New Judge Amanda Dunn Puts Focus On Drug Court

  • Friday, September 30, 2022
  • Gail Perry
Newly appointed Criminal Court Judge Amanda Dunn was the speaker for the Civitan Club on Friday. From left are Jim Robbins, Gary Napolitan, Judge Dunn, attorney Neal Thompson (program chairman) and Bob Robbins.
Newly appointed Criminal Court Judge Amanda Dunn was the speaker for the Civitan Club on Friday. From left are Jim Robbins, Gary Napolitan, Judge Dunn, attorney Neal Thompson (program chairman) and Bob Robbins.

Amanda Dunn’s first speaking engagement, after being appointed by Governor Bill Lee as the 11th Judicial District Criminal Court Judge in Hamilton County, was to the Chattanooga Civitan Club. Although the county has many other problems including an increasing homeless population and increasing gun violence, it was the increase of new and deadly drugs and the Drug Recovery Court that she spoke about. 


Judge Dunn was familiar with benefits from the Drug Recovery Court that was started by Judge Rebecca Stern, from her past job as a defense attorney.

 That court was taken over and expanded by Judge Tom Greenholtz, she said. It now also has the support of Hamilton County Mayor Weston Wamp and Governor Bill Lee, who is interested in reform and rehabilitation.  


This program is the last stop for drug felonies and thefts. They go together because thefts are common to obtain narcotics, she said. In the past, the Drug Court relied on public agencies, but there are not enough to deal with the substance abuse programs that are needed. So a new development is that the Drug Court will have its own outpatient rehabilitation facilities and will provide counseling to the clients.


The procedure to participate in the program is that a person in Drug Court pleads guilty and there is no wait to get into treatment. Traditionally that would have taken a long time to enter because the substance abuse systems are overworked, she  said. Instead, the new system starts immediately, giving the individual no time to get in trouble. This court is only for non-violent offenders and no sex offenders will be admitted.


One goal of this program is trying to prevent re-offenders. She said that stopping the problem helps not only the person being treated but also their families and their children who have often tried themselves to give support. It improves the lives of everyone who has been trying to care for the individual, she said.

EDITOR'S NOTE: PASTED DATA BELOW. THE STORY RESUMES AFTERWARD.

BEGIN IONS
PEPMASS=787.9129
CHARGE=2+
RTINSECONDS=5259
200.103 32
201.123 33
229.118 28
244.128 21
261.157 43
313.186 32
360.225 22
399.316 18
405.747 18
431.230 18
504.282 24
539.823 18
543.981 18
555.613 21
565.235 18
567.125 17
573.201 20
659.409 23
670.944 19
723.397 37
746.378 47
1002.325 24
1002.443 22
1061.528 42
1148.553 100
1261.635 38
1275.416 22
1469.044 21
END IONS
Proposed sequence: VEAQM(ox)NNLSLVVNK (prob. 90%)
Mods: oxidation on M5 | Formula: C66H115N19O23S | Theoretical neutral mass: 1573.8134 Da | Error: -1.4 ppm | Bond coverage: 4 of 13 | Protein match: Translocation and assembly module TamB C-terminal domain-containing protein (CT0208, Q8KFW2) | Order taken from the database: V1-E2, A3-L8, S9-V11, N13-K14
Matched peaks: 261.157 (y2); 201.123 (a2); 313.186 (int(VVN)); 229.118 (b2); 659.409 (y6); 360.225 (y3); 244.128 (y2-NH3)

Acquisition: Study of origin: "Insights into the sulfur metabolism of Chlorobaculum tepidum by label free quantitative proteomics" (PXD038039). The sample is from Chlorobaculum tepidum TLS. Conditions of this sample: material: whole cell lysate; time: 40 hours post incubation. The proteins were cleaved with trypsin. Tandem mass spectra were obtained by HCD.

Judges cannot stop people from buying drugs, but they can handle it through the Tennessee Department of Corrections or can offer treatment by sending people for mental health treatments. Judges provide sanctions by requiring accountability. Education has to be the way to prevent drug use, she said, because access is hard to eliminate. Now schools are providing some education about drugs. But parental involvement is also needed and that is where there are problems, she said. The discussions have to be reinforced somewhere and it is difficult where there is no family involvement. When that is the case, one place that help can come from is the Boys and Girls Clubs.


The source of illegal drugs is most often from people who know one another, said Judge Dunn. She said that in most cases the law enforcement agents also know the dealer, even down to the nicknames that they go by. Everybody knows who the drug dealers are, but those people can continue selling while the law is building a case. It is especially plentiful in the Chattanooga area because of easy access with I-75 running through the city.


Currently, she said there are 61 people receiving treatment from the Drug Court. The goal is to increase the number as this is the last chance for those people who enroll. She said that those who apply know it will be a big commitment, and a significant invasion into their lives. The court will have 24-7 access to that person’s phone and they will have to wear a GPS monitor, among other restrictions. The program lasts from 16-24 months. She said that the long-term success rate is unknown now, but believed to be over 50 percent. Some drugs are harder to recover from and have a high occurrence of a relapse, so people in this program must be in it for the long-term to achieve success, she said.


The program is funded with money from Hamilton County, the state and federal grants. She said there are a lot of agencies to be accountable to, and taxpayers should know that their tax dollars are being spent wisely.


Judge Dunn said that Cody Wamp, the county’s new district attorney is planning to change polices and have more jury trials to deal with these offenses.


Breaking News
Police Blotter: Someone Throws Object At Uber; Man’s Car Is Stolen When He Leaves It Running With Keys In It
  • 10/1/2023

A man told police his silver 2015 Kia Optima had been vandalized. He said he was driving north on Market Street with an Uber passenger in his vehicle. The man said as he was driving past the ... more

Latest Hamilton County Arrest Report
  • 10/1/2023

Here is the latest Hamilton County arrest report: AGUILAR, EDDY WILMAR 1509 ORCHORD KNOB CHATTANOOGA, 37404 Age at Arrest: 19 years old Arresting Agency: Chattanooga PD Booked for ... more

Police Blotter: Woman Has 2 Pairs Of Sunglasses Stolen From Car; Woman Steals Lighters And Stuffed Monkey When Refused Gas Refund
  • 9/30/2023

A woman on Integra Vistas Drive told police she last saw her vehicle around 3 p.m. the day before, and she believes she left it locked. When she got back to it around 7:20 a.m., she discovered ... more